Normally you’ll find me celebrating when a politician quotes poetry in his or her speeches, but Kentucky Senator Rand Paul has recently had me shaking my head. That’s because of the way that he recently invoked Pablo Neruda (also Gabriel Garcia Marquez) in a speech before the Hispanic Chamber of Commerce and then T. S. Eliot in a speech before students at Howard University. In the first case, Rand was guilty of cultural stereotyping, in the second of whining.
After explaining his relative openness (by GOP standards) on immigration reform, in the first talk Rand went on to express his admiration for “the romance of the Latin culture.” Given how he used an excerpt from the Chilean poet’s “If You Forget Me” to characterize said culture, I take it that Rand sees everyone from the Rio Grande to Tierro del Fuego as a hot blooded Latin. Although his thinking is a bit confused, he seems to be suggesting that white America will benefit from an infusion of Latin passion. Here’s Rand and the poem. Note how he is vaguely aware that he is entering treacherous waters:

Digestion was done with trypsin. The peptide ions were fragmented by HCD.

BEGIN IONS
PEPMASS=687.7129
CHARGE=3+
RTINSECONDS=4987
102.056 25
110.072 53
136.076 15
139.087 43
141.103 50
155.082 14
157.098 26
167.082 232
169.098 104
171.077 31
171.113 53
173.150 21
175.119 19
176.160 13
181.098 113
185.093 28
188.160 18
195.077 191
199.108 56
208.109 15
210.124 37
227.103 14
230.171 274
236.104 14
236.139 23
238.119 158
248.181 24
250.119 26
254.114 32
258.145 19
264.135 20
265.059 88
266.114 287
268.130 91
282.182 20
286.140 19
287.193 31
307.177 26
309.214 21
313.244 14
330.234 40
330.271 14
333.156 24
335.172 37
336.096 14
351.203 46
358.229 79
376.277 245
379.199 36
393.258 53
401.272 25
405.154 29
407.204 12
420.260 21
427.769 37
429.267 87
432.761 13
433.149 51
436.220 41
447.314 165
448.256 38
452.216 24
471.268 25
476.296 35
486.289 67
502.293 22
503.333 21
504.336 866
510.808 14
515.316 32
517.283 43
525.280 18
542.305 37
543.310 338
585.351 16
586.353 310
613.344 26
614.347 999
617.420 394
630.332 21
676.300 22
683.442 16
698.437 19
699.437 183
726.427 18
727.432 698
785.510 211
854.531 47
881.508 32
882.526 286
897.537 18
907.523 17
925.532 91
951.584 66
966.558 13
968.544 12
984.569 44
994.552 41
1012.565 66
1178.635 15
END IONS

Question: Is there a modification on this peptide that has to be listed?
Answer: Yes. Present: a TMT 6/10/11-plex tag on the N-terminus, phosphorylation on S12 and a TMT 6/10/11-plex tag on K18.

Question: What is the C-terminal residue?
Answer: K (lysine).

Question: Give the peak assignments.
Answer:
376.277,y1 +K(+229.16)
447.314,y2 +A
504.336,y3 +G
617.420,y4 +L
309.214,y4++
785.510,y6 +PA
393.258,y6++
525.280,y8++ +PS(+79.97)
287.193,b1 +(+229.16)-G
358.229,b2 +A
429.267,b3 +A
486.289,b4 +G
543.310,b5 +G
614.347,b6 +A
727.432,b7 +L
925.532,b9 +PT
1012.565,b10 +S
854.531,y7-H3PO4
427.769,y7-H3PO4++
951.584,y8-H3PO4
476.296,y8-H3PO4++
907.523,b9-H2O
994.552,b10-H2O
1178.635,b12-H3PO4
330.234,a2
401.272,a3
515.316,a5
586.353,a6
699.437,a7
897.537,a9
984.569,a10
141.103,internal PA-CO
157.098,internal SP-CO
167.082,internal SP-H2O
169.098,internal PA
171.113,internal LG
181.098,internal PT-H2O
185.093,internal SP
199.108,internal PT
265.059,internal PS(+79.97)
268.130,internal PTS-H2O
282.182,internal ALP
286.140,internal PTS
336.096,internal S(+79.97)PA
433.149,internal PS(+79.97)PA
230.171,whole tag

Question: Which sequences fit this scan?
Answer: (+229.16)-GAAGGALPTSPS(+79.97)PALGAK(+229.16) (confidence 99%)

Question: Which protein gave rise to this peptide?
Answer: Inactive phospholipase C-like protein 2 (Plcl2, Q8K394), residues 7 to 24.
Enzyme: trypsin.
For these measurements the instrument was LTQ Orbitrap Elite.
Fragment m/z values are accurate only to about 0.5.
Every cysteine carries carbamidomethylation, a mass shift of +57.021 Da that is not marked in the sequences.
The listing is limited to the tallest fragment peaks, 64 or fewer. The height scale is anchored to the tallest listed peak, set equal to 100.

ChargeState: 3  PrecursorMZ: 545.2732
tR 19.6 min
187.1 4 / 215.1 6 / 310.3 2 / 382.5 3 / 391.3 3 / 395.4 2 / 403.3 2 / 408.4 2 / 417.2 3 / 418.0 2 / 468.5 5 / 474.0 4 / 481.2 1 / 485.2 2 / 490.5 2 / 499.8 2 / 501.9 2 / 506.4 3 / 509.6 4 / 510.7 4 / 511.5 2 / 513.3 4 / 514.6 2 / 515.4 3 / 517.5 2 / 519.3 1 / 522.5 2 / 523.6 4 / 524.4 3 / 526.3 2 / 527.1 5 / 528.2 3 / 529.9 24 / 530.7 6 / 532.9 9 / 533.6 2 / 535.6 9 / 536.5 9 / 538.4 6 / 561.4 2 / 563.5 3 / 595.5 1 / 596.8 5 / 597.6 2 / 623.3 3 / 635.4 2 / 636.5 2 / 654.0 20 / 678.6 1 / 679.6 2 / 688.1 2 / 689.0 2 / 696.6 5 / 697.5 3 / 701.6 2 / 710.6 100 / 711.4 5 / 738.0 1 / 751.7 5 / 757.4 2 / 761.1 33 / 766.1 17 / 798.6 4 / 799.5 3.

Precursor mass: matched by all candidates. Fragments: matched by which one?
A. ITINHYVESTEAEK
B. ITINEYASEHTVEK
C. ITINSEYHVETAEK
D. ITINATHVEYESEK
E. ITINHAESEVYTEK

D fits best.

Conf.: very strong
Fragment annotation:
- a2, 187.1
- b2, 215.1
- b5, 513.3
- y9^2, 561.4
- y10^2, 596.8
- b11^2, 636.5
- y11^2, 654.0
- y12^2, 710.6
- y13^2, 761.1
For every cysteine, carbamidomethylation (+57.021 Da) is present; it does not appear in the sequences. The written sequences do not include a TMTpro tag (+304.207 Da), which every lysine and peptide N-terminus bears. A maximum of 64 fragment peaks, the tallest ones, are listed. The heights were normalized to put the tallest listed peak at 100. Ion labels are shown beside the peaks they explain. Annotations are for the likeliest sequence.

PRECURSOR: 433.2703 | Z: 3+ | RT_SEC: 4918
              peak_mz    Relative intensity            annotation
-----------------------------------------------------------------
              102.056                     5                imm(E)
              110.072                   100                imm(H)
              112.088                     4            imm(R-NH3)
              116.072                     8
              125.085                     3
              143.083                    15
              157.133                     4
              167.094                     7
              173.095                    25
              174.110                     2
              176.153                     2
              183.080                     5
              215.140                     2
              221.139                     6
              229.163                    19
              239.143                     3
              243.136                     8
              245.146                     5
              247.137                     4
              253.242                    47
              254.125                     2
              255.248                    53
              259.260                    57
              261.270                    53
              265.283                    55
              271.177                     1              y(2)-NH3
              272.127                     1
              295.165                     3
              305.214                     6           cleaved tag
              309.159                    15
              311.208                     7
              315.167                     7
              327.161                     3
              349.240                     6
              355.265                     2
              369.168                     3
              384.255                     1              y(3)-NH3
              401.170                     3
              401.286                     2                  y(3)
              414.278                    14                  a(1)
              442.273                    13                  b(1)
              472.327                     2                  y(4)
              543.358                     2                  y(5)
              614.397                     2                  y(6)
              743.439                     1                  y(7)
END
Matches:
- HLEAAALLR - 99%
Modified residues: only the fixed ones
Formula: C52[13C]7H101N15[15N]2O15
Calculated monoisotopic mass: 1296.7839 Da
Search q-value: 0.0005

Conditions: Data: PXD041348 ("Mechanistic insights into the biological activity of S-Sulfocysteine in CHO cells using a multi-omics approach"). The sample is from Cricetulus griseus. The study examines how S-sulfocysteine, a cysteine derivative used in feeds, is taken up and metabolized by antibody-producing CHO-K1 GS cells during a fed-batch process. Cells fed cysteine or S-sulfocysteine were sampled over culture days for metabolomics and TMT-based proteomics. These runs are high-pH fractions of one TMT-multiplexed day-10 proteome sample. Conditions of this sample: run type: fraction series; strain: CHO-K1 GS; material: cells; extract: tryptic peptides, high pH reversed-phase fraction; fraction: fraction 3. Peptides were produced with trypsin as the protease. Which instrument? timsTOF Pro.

So it is with trepidation that I express my admiration for the romance of the Latin culture. I am a fan of Gabriel Garcia Marquez. In Love in the Time of Cholera, Marquez gives some advice that Republicans might consider, “. . . human beings are not born once and for all on the day their mothers give birth to them, . . . life obliges them over and over again to give birth to themselves.”
Likewise, Republicans need to give birth to a new attitude toward immigrants, an attitude that sees immigrants as assets not liabilities. No one captures the romance of the Latin culture more than Pablo Neruda. I love how Neruda in “Si tu me Olvidas”[“If You Forget Me”] issues a passionate threat but ends by saying,
si cada día,
sientes que a mí estás destinada
con dulzura implacable,
si cada día sube
una flor a tus labios a buscarme,
ay amor mío, ay mía,
en mí todo ese fuego se repite,
en mí nada se apaga ni se olvida . . .
if each day,
you feel that you are destined for me
with implacable sweetness,
if each day a flower
climbs up to your lips to seek me,
ah my love, ah my own,
in me all that fire is repeated,
in me nothing is extinguished or forgotten. . .]
How can we not embrace such passion? How can we not want that culture to merge with and infuse the American spirit? They are not called the romance languages for no reason.